For Lois Lowry, 'Brooklyn' Was Raw And Real
Lois Lowry's latest book is called Son.
I certainly knew, by the time I turned 13 in 1950, that there were so-called "dirty books" out there. I had sneaked a peek at a popular English novel my mother was reading (one character's breasts were described as "ample" and "melon-shaped"), and there was a gritty street-gang book about Brooklyn that made the rounds among my peers, a book in which certain page numbers had become iconic, though I doubt if any of us read the book from start to finish for plot.
Aside from the pleasure of giggling with my friends over the racy passages, neither book interested me much. Restoration England was too busy and over-populated for my unformed taste, and Brooklyn street gangs were far removed from my adolescent concerns.
But Brooklyn itself interested me, because I had lived there as a young child — had gone to kindergarten in Brooklyn, in fact — and had fond memories of my playmates in our Bay Ridge neighborhood. That is why A Tree Grows in Brooklyn caught my eye in the library, why I picked it up, opened the book to enter the world of a girl named Francie Nolan, and found my life with literature changed.
It wasn't because I identified with the bookish, idealistic main character. I did, of course. But the books of my childhood had been filled with those spunky, literate girls: Jo March, for one. Or Anne Shirley. So Francie Nolan felt familiar and kindred, as they had.
It was her world that was new to me and caught me unaware. Francie's crowded tenement neighborhood was pulsating with sex. I was startled, at first, by Aunt Sissy: her unapologetic lifestyle (I think there were several husbands, with no widowhood or divorce in between), by the description of her bright red garter, by the voluminous breasts released from a pinching corset and falling forward, rosy and massive. None of that exuberant flesh in Concord or Avonlea! And it was cheerful — none of the wink-wink references. It was sex I was reading about — no question — but with a difference. It was part of life — not of my buttoned-up life, but of the noisy immigrant life made real in the pages of Betty Smith's novel — and it was sometimes a part that caused heartbreak or chaos. But it wasn't "dirty." I would not have known the word to put to it at 13; but it was earthy.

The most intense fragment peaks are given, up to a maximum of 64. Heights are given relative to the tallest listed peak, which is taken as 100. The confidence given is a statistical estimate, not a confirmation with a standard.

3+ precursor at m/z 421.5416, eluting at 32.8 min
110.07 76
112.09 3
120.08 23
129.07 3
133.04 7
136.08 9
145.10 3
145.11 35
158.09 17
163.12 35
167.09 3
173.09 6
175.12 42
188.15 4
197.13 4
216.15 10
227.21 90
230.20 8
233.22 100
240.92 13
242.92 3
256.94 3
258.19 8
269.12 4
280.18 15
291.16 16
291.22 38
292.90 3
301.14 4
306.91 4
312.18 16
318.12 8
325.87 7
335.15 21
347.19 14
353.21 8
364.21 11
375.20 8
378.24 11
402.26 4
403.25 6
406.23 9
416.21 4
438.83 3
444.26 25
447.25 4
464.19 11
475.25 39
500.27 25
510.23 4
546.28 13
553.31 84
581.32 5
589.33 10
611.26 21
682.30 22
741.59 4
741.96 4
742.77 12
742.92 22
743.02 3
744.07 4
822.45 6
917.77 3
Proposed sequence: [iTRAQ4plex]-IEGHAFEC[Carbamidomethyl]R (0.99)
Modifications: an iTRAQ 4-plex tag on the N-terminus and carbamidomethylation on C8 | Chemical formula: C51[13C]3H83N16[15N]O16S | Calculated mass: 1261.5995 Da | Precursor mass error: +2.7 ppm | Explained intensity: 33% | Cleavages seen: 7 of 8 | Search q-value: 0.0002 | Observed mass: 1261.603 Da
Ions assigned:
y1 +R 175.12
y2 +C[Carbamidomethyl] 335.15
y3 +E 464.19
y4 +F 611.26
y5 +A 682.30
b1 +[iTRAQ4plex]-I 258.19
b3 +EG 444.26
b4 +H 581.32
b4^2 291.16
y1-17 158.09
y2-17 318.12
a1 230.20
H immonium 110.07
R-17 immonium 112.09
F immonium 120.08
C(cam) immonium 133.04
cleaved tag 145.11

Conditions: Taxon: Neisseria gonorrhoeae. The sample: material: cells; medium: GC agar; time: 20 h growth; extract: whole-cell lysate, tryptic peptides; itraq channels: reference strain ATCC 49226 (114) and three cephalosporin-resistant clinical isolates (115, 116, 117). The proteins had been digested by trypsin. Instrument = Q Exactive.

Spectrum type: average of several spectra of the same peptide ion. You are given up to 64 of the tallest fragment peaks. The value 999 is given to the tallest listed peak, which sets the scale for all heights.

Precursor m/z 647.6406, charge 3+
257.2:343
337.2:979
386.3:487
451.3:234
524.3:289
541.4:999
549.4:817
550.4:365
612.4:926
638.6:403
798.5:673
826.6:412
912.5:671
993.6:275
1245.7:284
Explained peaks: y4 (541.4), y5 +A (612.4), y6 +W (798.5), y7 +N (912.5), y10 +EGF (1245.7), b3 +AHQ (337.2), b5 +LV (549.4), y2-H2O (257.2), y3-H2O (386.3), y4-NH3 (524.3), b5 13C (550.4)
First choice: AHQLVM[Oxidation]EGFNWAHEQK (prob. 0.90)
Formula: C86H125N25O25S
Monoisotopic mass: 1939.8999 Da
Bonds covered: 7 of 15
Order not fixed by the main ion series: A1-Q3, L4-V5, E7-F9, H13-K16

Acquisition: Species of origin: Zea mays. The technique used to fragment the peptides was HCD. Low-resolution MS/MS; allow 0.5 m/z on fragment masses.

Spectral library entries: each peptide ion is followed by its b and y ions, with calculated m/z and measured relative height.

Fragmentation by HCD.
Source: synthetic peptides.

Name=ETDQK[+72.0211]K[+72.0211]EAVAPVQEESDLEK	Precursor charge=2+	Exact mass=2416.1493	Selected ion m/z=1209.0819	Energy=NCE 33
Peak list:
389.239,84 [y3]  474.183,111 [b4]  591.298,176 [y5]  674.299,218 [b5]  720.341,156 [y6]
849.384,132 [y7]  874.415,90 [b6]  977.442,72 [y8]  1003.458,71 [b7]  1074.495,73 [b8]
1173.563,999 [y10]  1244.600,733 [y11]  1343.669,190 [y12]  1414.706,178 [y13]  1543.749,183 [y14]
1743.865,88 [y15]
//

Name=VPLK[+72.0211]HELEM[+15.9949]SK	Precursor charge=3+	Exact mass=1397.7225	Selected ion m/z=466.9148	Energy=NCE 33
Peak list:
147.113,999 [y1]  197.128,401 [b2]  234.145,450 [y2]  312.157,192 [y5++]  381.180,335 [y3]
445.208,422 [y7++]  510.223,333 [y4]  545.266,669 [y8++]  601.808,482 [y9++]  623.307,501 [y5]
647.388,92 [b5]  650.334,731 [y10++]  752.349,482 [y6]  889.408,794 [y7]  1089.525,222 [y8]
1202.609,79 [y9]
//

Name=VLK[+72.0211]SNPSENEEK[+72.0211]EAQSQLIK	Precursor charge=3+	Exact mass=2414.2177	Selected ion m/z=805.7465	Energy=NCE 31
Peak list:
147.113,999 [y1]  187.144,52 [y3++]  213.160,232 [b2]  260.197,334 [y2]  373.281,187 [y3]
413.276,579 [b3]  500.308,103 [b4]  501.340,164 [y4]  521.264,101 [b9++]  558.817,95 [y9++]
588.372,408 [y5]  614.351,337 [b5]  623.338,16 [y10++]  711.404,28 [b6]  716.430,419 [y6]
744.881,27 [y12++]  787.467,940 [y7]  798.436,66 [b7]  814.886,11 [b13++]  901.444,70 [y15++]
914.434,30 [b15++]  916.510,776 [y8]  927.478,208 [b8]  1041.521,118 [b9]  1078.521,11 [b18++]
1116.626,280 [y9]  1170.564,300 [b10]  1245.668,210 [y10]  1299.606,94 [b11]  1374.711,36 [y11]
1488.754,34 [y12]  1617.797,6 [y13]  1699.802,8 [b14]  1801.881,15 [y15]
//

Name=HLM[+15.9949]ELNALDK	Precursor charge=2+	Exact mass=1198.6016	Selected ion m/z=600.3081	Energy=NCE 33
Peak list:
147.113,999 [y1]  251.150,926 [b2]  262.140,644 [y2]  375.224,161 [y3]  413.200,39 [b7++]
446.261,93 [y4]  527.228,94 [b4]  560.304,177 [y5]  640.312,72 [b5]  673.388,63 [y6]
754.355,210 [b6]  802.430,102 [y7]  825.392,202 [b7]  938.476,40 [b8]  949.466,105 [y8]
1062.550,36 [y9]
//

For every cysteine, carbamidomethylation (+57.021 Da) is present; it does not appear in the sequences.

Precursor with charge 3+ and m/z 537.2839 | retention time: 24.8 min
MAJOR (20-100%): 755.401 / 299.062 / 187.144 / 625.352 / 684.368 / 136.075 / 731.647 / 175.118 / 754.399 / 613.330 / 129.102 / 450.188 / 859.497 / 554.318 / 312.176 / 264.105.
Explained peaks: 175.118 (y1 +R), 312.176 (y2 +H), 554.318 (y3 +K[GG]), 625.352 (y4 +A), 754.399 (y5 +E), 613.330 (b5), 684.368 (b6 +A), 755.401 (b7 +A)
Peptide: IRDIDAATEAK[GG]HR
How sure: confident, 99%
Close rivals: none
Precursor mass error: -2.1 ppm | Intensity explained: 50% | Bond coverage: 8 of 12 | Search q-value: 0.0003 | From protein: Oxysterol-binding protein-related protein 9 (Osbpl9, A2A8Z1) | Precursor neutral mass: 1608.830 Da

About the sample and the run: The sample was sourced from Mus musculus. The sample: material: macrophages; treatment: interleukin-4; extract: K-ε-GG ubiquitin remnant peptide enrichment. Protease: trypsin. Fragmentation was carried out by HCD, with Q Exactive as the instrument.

And it was real. I read of the teenage girls forced from school by the necessity of earning a living, of their hasty hallway embraces with loutish boys, the early pregnancies that condemned them to bad marriages and a repeat of the stifled lives of their mothers. I read of the cruelty: the shouts of "Whore!" directed at the young unmarried girl who dared to take her baby for a walk on Francie's street. The brutality: the lurking pedophile who grabs 13-year-old Francie in a dark hallway; and maternal passion: her mother, Katie, with a gun behind her apron, who shoots him and saves her daughter.
It was raw and real and, to me at 13, often shocking. But I never confided in my friends with a giggle that I had found a new dirty book — it wasn't. It was a book about life that revealed more to me than my earlier loved books ever had. I treasured it, and Francie, and my new knowledge of her world, the same world of mingled flesh and feelings I would one day enter.
PG-13 is produced and edited by Ellen Silva and Rose Friedman with production assistance from Annalisa Quinn.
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